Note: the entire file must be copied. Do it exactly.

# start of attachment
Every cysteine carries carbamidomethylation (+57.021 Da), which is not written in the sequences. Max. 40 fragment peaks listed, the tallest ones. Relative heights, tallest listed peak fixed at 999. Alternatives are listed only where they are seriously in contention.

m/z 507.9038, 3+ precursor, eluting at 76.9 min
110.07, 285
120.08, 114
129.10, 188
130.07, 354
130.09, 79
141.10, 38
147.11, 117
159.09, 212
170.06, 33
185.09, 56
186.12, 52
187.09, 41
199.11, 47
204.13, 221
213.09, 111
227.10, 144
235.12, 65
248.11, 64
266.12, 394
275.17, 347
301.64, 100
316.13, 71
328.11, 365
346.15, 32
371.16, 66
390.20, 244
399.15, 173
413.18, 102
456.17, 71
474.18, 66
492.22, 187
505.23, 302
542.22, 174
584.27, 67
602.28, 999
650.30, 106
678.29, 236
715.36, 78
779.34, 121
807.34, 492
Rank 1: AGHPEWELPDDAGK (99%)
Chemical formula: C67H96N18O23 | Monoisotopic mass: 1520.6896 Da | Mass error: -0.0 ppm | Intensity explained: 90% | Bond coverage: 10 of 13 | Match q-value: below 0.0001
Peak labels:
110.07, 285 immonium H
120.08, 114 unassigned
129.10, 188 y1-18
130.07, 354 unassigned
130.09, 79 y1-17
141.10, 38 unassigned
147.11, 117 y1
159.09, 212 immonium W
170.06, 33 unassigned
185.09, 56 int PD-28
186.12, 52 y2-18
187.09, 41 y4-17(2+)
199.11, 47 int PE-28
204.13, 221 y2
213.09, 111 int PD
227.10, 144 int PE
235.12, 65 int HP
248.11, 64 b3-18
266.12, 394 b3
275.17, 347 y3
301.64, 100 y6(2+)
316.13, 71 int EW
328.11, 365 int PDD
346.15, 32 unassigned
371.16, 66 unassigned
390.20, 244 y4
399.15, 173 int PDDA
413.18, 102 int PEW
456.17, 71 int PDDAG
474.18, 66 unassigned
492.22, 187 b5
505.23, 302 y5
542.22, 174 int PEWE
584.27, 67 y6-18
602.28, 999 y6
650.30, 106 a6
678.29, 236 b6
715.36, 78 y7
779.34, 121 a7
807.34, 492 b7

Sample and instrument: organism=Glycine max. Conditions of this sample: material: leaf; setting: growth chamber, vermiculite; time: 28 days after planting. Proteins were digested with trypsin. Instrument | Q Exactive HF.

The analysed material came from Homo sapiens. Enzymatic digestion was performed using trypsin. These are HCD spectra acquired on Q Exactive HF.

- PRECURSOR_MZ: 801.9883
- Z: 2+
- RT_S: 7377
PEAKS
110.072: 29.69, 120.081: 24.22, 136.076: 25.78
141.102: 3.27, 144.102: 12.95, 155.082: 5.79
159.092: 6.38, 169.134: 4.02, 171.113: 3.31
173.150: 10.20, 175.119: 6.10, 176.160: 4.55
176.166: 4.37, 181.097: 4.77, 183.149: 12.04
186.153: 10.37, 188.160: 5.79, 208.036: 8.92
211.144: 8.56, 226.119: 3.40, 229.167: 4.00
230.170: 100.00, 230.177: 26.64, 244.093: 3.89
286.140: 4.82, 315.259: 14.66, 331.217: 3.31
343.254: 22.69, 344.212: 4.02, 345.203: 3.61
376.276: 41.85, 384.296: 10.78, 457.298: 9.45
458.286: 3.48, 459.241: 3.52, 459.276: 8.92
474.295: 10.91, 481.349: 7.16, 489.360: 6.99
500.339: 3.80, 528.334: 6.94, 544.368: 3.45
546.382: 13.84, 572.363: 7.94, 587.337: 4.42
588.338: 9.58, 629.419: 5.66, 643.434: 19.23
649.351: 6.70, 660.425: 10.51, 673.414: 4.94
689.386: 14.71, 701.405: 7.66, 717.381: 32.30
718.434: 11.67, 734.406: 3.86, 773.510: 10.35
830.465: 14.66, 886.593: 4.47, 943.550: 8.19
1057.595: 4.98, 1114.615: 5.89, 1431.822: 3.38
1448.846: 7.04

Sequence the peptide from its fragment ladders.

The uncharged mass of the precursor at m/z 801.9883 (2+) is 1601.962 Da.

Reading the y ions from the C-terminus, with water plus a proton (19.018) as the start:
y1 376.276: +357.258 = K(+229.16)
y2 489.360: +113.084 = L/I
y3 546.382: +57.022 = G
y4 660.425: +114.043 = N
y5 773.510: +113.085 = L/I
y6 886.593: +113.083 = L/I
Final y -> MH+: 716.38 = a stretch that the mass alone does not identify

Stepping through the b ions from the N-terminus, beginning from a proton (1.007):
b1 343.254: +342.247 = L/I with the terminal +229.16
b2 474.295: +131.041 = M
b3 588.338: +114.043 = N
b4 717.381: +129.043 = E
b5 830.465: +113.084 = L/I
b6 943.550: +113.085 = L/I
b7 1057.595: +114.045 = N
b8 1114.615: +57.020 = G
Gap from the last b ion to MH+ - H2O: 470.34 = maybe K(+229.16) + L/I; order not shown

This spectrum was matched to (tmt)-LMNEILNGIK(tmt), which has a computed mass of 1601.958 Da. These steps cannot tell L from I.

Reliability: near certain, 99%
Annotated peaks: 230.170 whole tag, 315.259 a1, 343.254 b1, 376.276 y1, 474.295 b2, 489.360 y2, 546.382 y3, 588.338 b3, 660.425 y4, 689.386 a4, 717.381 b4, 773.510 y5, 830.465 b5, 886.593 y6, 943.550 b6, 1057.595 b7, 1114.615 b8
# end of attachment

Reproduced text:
Every cysteine carries carbamidomethylation (+57.021 Da), which is not written in the sequences. Max. 40 fragment peaks listed, the tallest ones. Relative heights, tallest listed peak fixed at 999. Alternatives are listed only where they are seriously in contention.

m/z 507.9038, 3+ precursor, eluting at 76.9 min
110.07, 285
120.08, 114
129.10, 188
130.07, 354
130.09, 79
141.10, 38
147.11, 117
159.09, 212
170.06, 33
185.09, 56
186.12, 52
187.09, 41
199.11, 47
204.13, 221
213.09, 111
227.10, 144
235.12, 65
248.11, 64
266.12, 394
275.17, 347
301.64, 100
316.13, 71
328.11, 365
346.15, 32
371.16, 66
390.20, 244
399.15, 173
413.18, 102
456.17, 71
474.18, 66
492.22, 187
505.23, 302
542.22, 174
584.27, 67
602.28, 999
650.30, 106
678.29, 236
715.36, 78
779.34, 121
807.34, 492
Rank 1: AGHPEWELPDDAGK (99%)
Chemical formula: C67H96N18O23 | Monoisotopic mass: 1520.6896 Da | Mass error: -0.0 ppm | Intensity explained: 90% | Bond coverage: 10 of 13 | Match q-value: below 0.0001
Peak labels:
110.07, 285 immonium H
120.08, 114 unassigned
129.10, 188 y1-18
130.07, 354 unassigned
130.09, 79 y1-17
141.10, 38 unassigned
147.11, 117 y1
159.09, 212 immonium W
170.06, 33 unassigned
185.09, 56 int PD-28
186.12, 52 y2-18
187.09, 41 y4-17(2+)
199.11, 47 int PE-28
204.13, 221 y2
213.09, 111 int PD
227.10, 144 int PE
235.12, 65 int HP
248.11, 64 b3-18
266.12, 394 b3
275.17, 347 y3
301.64, 100 y6(2+)
316.13, 71 int EW
328.11, 365 int PDD
346.15, 32 unassigned
371.16, 66 unassigned
390.20, 244 y4
399.15, 173 int PDDA
413.18, 102 int PEW
456.17, 71 int PDDAG
474.18, 66 unassigned
492.22, 187 b5
505.23, 302 y5
542.22, 174 int PEWE
584.27, 67 y6-18
602.28, 999 y6
650.30, 106 a6
678.29, 236 b6
715.36, 78 y7
779.34, 121 a7
807.34, 492 b7

Sample and instrument: organism=Glycine max. Conditions of this sample: material: leaf; setting: growth chamber, vermiculite; time: 28 days after planting. Proteins were digested with trypsin. Instrument | Q Exactive HF.

The analysed material came from Homo sapiens. Enzymatic digestion was performed using trypsin. These are HCD spectra acquired on Q Exactive HF.

- PRECURSOR_MZ: 801.9883
- Z: 2+
- RT_S: 7377
PEAKS
110.072: 29.69, 120.081: 24.22, 136.076: 25.78
141.102: 3.27, 144.102: 12.95, 155.082: 5.79
159.092: 6.38, 169.134: 4.02, 171.113: 3.31
173.150: 10.20, 175.119: 6.10, 176.160: 4.55
176.166: 4.37, 181.097: 4.77, 183.149: 12.04
186.153: 10.37, 188.160: 5.79, 208.036: 8.92
211.144: 8.56, 226.119: 3.40, 229.167: 4.00
230.170: 100.00, 230.177: 26.64, 244.093: 3.89
286.140: 4.82, 315.259: 14.66, 331.217: 3.31
343.254: 22.69, 344.212: 4.02, 345.203: 3.61
376.276: 41.85, 384.296: 10.78, 457.298: 9.45
458.286: 3.48, 459.241: 3.52, 459.276: 8.92
474.295: 10.91, 481.349: 7.16, 489.360: 6.99
500.339: 3.80, 528.334: 6.94, 544.368: 3.45
546.382: 13.84, 572.363: 7.94, 587.337: 4.42
588.338: 9.58, 629.419: 5.66, 643.434: 19.23
649.351: 6.70, 660.425: 10.51, 673.414: 4.94
689.386: 14.71, 701.405: 7.66, 717.381: 32.30
718.434: 11.67, 734.406: 3.86, 773.510: 10.35
830.465: 14.66, 886.593: 4.47, 943.550: 8.19
1057.595: 4.98, 1114.615: 5.89, 1431.822: 3.38
1448.846: 7.04

Sequence the peptide from its fragment ladders.

The uncharged mass of the precursor at m/z 801.9883 (2+) is 1601.962 Da.

Reading the y ions from the C-terminus, with water plus a proton (19.018) as the start:
y1 376.276: +357.258 = K(+229.16)
y2 489.360: +113.084 = L/I
y3 546.382: +57.022 = G
y4 660.425: +114.043 = N
y5 773.510: +113.085 = L/I
y6 886.593: +113.083 = L/I
Final y -> MH+: 716.38 = a stretch that the mass alone does not identify

Stepping through the b ions from the N-terminus, beginning from a proton (1.007):
b1 343.254: +342.247 = L/I with the terminal +229.16
b2 474.295: +131.041 = M
b3 588.338: +114.043 = N
b4 717.381: +129.043 = E
b5 830.465: +113.084 = L/I
b6 943.550: +113.085 = L/I
b7 1057.595: +114.045 = N
b8 1114.615: +57.020 = G
Gap from the last b ion to MH+ - H2O: 470.34 = maybe K(+229.16) + L/I; order not shown

This spectrum was matched to (tmt)-LMNEILNGIK(tmt), which has a computed mass of 1601.958 Da. These steps cannot tell L from I.

Reliability: near certain, 99%
Annotated peaks: 230.170 whole tag, 315.259 a1, 343.254 b1, 376.276 y1, 474.295 b2, 489.360 y2, 546.382 y3, 588.338 b3, 660.425 y4, 689.386 a4, 717.381 b4, 773.510 y5, 830.465 b5, 886.593 y6, 943.550 b6, 1057.595 b7, 1114.615 b8